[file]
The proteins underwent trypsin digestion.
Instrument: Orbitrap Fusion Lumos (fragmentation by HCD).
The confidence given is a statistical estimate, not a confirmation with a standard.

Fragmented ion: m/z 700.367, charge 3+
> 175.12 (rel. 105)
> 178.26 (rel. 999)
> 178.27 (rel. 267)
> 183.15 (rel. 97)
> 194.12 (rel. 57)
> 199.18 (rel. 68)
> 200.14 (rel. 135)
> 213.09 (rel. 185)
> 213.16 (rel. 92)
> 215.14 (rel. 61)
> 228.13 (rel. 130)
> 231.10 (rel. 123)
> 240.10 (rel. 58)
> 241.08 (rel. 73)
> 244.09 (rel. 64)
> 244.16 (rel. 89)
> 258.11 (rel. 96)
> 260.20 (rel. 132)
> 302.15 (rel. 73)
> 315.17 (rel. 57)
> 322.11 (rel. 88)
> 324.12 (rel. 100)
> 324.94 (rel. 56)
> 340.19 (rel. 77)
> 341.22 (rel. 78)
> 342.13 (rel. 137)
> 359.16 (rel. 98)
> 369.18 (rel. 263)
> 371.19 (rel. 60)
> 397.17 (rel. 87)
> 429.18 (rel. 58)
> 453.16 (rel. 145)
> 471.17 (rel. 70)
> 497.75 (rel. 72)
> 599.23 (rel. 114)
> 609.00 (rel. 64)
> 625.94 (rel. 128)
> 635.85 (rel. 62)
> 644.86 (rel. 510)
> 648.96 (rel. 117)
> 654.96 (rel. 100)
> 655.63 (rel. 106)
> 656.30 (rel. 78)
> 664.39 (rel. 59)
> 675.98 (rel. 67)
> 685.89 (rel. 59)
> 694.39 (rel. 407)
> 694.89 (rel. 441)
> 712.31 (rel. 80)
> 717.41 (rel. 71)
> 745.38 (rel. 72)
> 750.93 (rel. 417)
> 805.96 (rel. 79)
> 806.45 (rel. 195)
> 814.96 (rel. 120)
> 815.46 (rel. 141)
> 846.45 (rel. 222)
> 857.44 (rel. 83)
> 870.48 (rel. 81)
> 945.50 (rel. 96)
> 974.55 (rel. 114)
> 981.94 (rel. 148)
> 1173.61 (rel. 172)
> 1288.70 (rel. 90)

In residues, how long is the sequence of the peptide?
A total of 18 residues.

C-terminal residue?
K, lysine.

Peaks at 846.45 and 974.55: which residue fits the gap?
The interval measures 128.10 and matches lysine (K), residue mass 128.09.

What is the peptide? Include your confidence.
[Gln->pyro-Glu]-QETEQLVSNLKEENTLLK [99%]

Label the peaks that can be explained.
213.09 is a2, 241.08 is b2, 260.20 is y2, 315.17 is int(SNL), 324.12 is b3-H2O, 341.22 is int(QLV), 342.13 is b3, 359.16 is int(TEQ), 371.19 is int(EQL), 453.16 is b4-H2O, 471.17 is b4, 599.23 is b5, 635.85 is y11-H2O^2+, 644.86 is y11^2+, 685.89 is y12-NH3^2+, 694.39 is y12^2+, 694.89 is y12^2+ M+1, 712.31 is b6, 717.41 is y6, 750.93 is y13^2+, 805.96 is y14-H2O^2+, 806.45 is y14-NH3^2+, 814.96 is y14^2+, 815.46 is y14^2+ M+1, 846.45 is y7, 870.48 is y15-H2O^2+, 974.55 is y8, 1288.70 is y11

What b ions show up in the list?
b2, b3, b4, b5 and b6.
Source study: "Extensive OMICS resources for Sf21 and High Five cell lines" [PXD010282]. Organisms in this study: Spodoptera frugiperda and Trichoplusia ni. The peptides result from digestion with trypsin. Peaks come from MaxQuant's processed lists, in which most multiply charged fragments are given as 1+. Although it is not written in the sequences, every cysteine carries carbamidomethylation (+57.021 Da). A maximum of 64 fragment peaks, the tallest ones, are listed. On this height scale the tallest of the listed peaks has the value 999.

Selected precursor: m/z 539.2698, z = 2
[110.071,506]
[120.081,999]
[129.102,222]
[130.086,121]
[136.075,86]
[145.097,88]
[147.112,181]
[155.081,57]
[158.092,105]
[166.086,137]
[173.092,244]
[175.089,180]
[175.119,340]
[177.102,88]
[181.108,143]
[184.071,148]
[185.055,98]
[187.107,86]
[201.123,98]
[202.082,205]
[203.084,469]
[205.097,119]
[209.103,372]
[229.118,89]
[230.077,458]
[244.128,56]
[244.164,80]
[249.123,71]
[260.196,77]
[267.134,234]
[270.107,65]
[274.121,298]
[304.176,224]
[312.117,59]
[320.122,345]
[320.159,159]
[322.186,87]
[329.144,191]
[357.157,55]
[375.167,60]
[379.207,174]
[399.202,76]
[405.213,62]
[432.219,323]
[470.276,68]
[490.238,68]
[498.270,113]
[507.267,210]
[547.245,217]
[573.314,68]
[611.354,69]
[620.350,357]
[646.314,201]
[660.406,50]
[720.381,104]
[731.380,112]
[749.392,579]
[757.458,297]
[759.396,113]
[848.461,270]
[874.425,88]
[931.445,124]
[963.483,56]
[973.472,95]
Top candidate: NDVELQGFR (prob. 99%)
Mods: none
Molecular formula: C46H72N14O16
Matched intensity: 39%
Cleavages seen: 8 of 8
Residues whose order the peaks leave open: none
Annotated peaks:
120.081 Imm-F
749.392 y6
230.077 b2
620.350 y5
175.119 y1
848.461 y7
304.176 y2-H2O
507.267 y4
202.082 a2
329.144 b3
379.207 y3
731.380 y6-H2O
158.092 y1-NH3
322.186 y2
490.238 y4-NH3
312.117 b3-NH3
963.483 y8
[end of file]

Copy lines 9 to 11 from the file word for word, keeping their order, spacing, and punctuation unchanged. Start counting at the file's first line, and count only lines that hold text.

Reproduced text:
> 194.12 (rel. 57)
> 199.18 (rel. 68)
> 200.14 (rel. 135)